Use this URL to cite or link to this record in EThOS:
Title: Flywheel energy storage systems for rail
Author: Read, Matthew
ISNI:       0000 0004 2699 6731
Awarding Body: Imperial College London
Current Institution: Imperial College London
Date of Award: 2011
Availability of Full Text:
Access from EThOS:
Access from Institution:
In current non-electrified rail systems there is a significant loss of energy during vehicle braking. The aim of this research has been to investigate the potential benefits of introducing onboard regenerative braking systems to rail vehicles. An overview of energy saving measures proposed within the rail industry is presented along with a review of different energy storage devices and systems developed for both rail and automotive applications. Advanced flywheels have been identified as a candidate energy storage device for rail applications, combining high specific power and energy. In order to assess the potential benefits of energy storage systems in rail vehicles, a computational model of a conventional regional diesel train has been developed. This has been used to define a base level of vehicle performance, and to investigate the effects of energy efficient control strategies focussing on the application of coasting prior to braking. The impact of these measures on both the requirements of an energy storage system and the potential benefits of a hybrid train have been assessed. A detailed study of a range of existing and novel mechanical flywheel transmissions has been performed. The interaction between the flywheel, transmission and vehicle is investigated using a novel application-independent analysis method which has been developed to characterise and compare the performance of different systems. The results of this analysis produce general ‘design tools’ for each flywheel transmission configuration, allowing appropriate system configurations and parameters to be identified for a particular application. More detailed computational models of the best performing systems have been developed and integrated with the conventional regional diesel train model. The performance of proposed flywheel hybrid regional trains has been assessed using realistic component losses and journey profiles, and the fuel saving relative to a conventional train quantified for a range of energy storage capacities and power-train control strategies.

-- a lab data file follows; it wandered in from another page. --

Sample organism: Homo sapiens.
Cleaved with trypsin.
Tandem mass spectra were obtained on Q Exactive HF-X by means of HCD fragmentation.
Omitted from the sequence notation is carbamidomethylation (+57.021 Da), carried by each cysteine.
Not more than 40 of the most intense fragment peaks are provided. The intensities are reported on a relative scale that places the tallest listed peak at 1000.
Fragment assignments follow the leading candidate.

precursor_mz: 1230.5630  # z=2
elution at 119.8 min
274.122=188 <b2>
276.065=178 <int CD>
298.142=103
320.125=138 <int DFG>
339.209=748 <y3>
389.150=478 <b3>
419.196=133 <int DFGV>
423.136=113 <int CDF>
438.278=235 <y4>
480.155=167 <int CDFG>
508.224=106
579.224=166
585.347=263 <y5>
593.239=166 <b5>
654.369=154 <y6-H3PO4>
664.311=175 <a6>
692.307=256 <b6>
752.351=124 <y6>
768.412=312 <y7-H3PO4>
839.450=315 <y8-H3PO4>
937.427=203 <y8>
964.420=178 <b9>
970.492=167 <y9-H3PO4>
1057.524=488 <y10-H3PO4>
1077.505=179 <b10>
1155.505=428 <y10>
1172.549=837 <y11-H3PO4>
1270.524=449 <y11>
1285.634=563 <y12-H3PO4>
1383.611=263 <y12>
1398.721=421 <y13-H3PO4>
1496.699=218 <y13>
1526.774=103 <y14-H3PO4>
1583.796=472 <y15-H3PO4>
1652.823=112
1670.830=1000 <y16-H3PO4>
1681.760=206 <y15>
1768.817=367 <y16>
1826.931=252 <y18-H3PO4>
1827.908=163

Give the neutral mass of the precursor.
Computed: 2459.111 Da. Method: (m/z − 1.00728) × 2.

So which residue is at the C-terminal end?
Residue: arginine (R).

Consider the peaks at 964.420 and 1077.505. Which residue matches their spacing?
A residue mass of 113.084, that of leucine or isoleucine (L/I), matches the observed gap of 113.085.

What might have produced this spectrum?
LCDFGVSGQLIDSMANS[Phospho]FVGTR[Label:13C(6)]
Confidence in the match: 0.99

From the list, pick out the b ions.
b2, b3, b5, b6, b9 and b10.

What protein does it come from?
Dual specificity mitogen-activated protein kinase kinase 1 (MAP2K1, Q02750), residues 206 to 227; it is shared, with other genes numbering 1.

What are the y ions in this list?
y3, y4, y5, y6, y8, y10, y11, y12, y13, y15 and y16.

Supervisor: Smith, Roderick Sponsor: Not available
Qualification Name: Thesis (Ph.D.) Qualification Level: Doctoral